Comparing the genomes of Archbishop Desmond Tutu and !Gubi, a Khoisan elder from the Kalahari, reveals that, although they are geographical neighbours, their genomes are as different from each other as they are from European or Asian individuals. These findings, published in the journal Nature, reflect the extent of human genetic diversity on the African continent.
Archibishop Tutu and !Gubi are the first southern Africans to join just eleven people worldwide who have had their genomes fully sequenced and made publicly available for research. Until now, only one other African genome - a Yoruban individual from Nigeria - had been sequenced.
Genetic and genomic research has concentrated on European and Asian populations until recently. But it is thought that modern humans originated in Africa approximately 200,000 years ago and a small population migrated to Asia and Europe 70,000 years ago, bringing with them only a subset of human genetic diversity.
Researchers, lead by Dr Stephan Schuster from Pennsylvania State University, identified Archbishop Tutu and !Gubi as representatives of two southern African groups that could shed light on the human genome's diversity. Archbishop Tutu was selected because of his Tswana and Nguni ancestry, the two largest Bantu groups in southern Africa, who make up approximately 80 per cent of southern Africans. !Gubi is the elder leader of a group of Khoisan Bushmen, who are believed to have lived as hunter-gatherers in the Kalahari region for tens of thousands of years and are the oldest known lineage of modern human.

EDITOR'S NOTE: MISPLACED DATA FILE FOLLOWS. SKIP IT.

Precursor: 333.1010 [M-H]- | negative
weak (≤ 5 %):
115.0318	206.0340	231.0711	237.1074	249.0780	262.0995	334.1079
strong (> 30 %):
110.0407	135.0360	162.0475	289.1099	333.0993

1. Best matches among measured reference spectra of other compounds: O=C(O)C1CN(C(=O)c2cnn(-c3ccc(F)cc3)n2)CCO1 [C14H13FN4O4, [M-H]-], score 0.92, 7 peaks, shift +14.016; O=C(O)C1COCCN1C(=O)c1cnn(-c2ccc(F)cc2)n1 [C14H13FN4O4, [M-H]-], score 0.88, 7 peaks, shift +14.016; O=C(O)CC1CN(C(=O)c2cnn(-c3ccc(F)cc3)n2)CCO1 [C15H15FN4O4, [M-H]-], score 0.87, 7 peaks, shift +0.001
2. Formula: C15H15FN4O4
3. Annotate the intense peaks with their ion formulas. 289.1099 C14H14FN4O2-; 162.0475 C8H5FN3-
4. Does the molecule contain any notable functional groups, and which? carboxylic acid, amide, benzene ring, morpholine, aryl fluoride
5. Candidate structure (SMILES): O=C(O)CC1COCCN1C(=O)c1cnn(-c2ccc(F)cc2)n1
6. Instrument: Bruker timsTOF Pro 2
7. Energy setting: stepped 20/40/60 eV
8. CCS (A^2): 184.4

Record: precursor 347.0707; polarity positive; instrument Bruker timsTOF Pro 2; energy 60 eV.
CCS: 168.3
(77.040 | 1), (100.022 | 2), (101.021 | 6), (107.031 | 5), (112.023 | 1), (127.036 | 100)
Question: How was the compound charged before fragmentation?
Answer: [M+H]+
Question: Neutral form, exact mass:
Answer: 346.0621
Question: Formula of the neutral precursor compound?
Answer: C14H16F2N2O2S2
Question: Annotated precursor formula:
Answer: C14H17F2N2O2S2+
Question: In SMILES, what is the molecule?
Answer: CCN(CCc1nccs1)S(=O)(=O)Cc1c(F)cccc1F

Their genomes were compared to the reference human genome, and the genomes of European, Asian, and Nigerian Yoruban individuals. The researchers identified more than one million new DNA variants within the Bantu and Bushmen genomes that were not shared with the European, Asian or Yoruban genomes, nor with each other.
'On average, there are more genetic differences between any two [Khoisan] in our study than between a European and an Asian', said Professor Webb Miller from Pennsylvania State University and a co-lead author on the study.
The protein-coding regions of three other Bushmen elders were also sequenced. The majority of genetic variants identified in the Bushmen genome were new variants that had accumulated since its lineage diverged from other human populations, and did not represent ancestral genetic variants.
The researchers found the Bushmen genome had several genetic variants that may be associated with a hunter-gatherer lifestyle, such as the ability to store water in body tissues, as well as variants involved in susceptibility to malaria and obesity.
Dr Schuster and colleagues hope that the genomes may help to identify differences in genetic susceptibility to diseases and response to drugs. They may also contribute to the development of more effective anti-retroviral drugs to treat HIV (human immunodeficiency virus), as some southern Africans respond poorly to existing drugs. Archbishop Tutu added:
'Genetic information is important for pharmaceutical companies in preparation of drugs and it is for that reason among others that I agreed to participate in this research'.